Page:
As you play, you are rewarded for playing consistently towards a particular style. There are three styles: shadow, assassin, and brawler. You get more points for playing as a shadow, which you can do by avoiding the sight of guards and refraining from murdering them. The assassin kills without being noticed and the brawler goes in all guns blazing. The points you receive go towards upgrades and unlocking new abilities. Each style was rewarding in its own right, but I did feel that you were perhaps given too many abilities or, rather, that I spent too much time in tutorials. I was placed in one every thirty minutes or so, it felt like. Not that they weren’t entertaining—the combat ones feature Ezio teaching Shao Jun with endless waves of Templars. I like the implication that Ezio had captured a small army of them, held them in the Italian countryside, and kept them so his apprentices had people to train with.

Assassin’s Creed Chronicles

Aside from the stealth/combat sections, there were also run sequences. They made for a nice change of pace and it was very rewarding to be able to slide, kill a man, and continue on my merry way. I do have some mixed feelings about them because there comes a point where the dramatic music and the slow-mo parts get diminishing returns when you have to redo them as a result of not jumping at the exact right time. By the way, there might have been no slow-mo—I could have been experiencing lag instead. Overall, the game ran fine, but I did notice that it slowed down towards the end and in scenes that were dense with explosions.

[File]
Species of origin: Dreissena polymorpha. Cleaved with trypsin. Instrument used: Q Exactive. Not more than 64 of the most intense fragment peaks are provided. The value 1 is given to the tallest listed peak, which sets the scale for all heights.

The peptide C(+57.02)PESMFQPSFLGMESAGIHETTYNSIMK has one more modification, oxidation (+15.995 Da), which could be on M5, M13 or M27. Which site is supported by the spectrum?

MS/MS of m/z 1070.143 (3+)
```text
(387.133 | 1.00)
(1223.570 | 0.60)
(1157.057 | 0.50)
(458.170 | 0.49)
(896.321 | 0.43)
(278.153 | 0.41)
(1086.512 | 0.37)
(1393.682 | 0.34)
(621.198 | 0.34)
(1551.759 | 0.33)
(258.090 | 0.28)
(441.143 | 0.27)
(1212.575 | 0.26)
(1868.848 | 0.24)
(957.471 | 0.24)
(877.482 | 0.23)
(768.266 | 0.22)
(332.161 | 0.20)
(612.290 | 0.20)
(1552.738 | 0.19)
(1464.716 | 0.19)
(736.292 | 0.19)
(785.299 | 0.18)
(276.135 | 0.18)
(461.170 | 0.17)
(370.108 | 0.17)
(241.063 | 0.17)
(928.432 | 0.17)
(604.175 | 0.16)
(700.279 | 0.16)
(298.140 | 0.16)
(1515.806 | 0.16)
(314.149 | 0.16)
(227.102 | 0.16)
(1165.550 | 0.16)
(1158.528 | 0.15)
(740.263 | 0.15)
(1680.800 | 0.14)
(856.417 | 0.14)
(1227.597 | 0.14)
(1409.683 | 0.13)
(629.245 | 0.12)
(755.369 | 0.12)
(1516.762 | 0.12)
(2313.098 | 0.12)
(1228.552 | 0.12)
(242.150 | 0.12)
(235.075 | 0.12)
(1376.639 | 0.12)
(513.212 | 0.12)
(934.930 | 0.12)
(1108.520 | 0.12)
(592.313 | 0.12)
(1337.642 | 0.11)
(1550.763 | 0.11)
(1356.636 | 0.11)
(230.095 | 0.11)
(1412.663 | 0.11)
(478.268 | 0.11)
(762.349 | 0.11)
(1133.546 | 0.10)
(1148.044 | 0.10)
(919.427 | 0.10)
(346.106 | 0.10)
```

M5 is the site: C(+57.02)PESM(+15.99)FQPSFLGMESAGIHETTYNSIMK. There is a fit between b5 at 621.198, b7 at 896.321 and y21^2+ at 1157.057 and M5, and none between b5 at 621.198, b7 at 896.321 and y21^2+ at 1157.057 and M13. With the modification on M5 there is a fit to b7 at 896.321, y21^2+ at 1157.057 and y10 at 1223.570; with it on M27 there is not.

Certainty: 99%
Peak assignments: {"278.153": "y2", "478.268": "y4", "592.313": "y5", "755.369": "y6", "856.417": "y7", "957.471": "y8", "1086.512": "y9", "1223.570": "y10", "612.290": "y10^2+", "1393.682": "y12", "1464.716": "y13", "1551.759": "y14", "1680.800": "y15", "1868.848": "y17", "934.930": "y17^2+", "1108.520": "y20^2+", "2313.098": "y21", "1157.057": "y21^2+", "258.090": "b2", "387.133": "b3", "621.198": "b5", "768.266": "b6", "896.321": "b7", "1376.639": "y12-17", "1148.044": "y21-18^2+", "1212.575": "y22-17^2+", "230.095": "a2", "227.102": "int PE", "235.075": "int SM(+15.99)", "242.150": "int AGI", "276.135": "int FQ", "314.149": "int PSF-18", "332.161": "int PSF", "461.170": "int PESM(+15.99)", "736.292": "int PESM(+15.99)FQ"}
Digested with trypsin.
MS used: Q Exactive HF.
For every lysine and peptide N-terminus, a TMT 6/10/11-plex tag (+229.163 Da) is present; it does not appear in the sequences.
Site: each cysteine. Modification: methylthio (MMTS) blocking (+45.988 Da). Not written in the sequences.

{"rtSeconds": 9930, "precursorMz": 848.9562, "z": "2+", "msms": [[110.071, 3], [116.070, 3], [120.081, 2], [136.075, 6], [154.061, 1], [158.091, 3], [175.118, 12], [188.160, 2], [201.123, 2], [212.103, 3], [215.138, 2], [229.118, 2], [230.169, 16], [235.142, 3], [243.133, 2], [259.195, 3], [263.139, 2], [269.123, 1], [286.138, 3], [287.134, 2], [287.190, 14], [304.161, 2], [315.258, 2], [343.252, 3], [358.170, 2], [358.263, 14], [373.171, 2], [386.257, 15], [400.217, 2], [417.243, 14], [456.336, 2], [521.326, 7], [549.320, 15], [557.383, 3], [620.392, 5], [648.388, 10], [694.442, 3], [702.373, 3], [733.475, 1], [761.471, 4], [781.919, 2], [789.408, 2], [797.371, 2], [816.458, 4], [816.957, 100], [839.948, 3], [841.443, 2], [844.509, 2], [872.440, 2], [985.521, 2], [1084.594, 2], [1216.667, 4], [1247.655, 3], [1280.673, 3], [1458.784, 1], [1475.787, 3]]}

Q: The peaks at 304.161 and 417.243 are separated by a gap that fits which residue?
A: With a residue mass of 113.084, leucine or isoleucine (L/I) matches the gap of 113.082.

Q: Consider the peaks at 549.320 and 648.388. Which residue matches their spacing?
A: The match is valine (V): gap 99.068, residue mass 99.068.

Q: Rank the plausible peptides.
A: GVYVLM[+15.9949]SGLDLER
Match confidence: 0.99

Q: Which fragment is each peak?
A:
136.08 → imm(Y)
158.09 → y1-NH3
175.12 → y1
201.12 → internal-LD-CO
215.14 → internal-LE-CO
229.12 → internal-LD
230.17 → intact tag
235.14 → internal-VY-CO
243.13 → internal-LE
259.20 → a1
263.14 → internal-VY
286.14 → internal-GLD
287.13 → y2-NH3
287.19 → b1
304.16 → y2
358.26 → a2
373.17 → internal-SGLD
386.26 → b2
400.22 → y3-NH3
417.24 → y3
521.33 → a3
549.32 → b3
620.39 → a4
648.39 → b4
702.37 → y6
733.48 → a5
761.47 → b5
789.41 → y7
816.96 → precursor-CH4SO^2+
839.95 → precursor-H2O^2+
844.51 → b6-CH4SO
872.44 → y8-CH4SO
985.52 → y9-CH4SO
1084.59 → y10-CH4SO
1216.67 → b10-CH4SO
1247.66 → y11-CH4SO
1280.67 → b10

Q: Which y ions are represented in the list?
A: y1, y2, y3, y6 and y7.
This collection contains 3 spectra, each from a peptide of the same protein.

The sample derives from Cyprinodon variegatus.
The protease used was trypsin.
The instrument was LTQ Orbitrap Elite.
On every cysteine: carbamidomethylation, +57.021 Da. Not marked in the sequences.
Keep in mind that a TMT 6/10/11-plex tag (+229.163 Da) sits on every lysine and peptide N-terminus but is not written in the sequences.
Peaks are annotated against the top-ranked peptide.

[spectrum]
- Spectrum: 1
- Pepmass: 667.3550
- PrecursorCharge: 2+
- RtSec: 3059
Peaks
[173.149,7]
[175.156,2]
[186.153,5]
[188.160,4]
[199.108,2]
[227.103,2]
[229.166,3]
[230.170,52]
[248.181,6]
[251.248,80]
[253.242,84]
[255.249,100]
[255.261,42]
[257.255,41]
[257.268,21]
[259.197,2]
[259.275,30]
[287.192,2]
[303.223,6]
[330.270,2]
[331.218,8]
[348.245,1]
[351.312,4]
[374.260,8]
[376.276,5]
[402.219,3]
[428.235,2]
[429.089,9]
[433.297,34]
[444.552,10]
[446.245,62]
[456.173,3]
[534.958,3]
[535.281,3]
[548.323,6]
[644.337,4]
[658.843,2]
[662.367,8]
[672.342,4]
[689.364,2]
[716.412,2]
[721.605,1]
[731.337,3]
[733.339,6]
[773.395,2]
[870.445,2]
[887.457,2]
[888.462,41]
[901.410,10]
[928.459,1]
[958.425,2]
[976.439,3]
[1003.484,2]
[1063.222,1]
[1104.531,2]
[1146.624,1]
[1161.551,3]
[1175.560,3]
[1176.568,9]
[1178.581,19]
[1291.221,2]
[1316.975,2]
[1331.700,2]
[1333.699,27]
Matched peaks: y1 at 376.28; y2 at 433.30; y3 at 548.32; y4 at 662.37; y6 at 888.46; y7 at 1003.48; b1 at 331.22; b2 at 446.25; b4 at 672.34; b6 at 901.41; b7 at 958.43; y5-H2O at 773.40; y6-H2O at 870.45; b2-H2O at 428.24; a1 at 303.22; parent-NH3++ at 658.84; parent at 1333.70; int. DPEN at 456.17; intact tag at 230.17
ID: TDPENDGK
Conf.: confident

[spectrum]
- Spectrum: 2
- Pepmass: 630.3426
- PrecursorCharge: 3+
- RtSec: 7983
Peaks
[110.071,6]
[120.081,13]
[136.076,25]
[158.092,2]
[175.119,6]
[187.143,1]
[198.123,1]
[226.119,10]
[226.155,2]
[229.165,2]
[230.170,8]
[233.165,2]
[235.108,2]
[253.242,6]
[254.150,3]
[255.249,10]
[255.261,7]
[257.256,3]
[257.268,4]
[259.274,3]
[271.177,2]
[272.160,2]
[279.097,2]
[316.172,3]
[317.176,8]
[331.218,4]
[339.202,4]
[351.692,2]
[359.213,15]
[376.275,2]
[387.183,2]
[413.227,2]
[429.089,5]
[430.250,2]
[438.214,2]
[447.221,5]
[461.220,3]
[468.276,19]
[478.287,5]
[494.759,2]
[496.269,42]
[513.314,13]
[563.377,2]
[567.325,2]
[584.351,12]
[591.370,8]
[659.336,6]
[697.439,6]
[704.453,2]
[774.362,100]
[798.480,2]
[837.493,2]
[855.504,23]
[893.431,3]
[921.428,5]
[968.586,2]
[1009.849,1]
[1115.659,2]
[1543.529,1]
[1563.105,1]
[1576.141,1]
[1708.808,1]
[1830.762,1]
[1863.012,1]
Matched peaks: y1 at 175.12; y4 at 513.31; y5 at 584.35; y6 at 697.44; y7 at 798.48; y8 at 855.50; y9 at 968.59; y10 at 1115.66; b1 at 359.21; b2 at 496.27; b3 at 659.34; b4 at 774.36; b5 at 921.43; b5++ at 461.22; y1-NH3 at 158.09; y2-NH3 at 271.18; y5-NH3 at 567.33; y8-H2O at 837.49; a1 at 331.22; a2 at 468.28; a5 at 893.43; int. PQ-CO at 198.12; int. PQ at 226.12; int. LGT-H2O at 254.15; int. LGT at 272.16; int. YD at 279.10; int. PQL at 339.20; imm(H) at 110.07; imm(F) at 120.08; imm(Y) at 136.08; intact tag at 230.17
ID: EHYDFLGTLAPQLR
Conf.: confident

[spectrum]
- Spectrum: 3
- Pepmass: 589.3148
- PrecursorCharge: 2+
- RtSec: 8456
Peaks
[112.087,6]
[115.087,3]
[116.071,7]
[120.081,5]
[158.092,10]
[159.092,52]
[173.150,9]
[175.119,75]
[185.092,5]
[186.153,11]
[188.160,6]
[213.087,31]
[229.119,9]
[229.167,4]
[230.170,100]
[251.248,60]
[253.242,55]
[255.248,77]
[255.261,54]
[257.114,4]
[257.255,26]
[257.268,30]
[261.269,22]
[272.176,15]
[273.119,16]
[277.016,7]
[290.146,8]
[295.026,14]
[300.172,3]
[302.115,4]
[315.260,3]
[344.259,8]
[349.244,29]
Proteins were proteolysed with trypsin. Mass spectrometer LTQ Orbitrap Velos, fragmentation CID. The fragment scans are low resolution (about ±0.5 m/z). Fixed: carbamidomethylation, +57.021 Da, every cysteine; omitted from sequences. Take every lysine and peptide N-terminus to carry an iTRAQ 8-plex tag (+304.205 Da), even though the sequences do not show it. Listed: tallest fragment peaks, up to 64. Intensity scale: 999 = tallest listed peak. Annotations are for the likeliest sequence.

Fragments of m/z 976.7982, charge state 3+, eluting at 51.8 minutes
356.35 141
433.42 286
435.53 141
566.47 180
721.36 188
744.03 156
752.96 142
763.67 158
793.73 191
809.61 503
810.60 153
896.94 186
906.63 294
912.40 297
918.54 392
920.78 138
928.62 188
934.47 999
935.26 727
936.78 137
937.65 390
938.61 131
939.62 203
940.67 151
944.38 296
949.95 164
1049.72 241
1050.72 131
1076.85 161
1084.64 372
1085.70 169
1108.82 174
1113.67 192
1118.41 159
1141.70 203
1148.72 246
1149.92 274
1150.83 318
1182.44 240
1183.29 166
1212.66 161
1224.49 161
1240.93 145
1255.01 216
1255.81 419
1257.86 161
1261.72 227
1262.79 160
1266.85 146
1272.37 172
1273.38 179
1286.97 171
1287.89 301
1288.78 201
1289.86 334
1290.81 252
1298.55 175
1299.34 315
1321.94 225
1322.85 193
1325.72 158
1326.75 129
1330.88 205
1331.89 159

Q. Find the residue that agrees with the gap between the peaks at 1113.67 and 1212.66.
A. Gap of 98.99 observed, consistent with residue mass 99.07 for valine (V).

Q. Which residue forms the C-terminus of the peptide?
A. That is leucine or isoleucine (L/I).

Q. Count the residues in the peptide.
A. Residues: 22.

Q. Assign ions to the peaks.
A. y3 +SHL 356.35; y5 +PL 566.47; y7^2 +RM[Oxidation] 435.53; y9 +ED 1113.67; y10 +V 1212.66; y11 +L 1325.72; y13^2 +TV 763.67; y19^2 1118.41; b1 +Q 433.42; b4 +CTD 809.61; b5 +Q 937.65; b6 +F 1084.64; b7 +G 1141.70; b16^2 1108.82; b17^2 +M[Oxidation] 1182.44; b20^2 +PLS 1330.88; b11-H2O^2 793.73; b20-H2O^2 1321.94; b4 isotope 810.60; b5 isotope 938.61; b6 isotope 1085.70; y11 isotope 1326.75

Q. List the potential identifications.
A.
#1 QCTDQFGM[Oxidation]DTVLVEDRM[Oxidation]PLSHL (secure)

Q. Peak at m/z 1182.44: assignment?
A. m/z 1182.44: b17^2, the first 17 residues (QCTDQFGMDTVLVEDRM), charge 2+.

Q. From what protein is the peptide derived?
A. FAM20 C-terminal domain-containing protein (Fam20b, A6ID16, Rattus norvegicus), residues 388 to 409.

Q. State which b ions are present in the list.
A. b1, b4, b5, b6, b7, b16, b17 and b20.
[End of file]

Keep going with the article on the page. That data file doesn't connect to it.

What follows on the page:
The setting marks a departure from the standard Western fare AC games offer up, being set in China. You visit Macau and the Forbidden City and the Great Wall. Now, none of these places are particularly close together. In fact, I’d go so far as to say they’re far apart. It’s as if they decided to go to places that they’d heard of, which is a fair approach. Still, there’s not the level of detail that goes into designing the main games. China is treated as a rather homogenous land, which seems a little unfair. I am glad, however, that Ubisoft seems so willing to open up the AC series to new continents and cultures. The next Chronicles games will be set in India and Russia, and based on my experience with China, I can confidently say that I am not completely uninterested in them.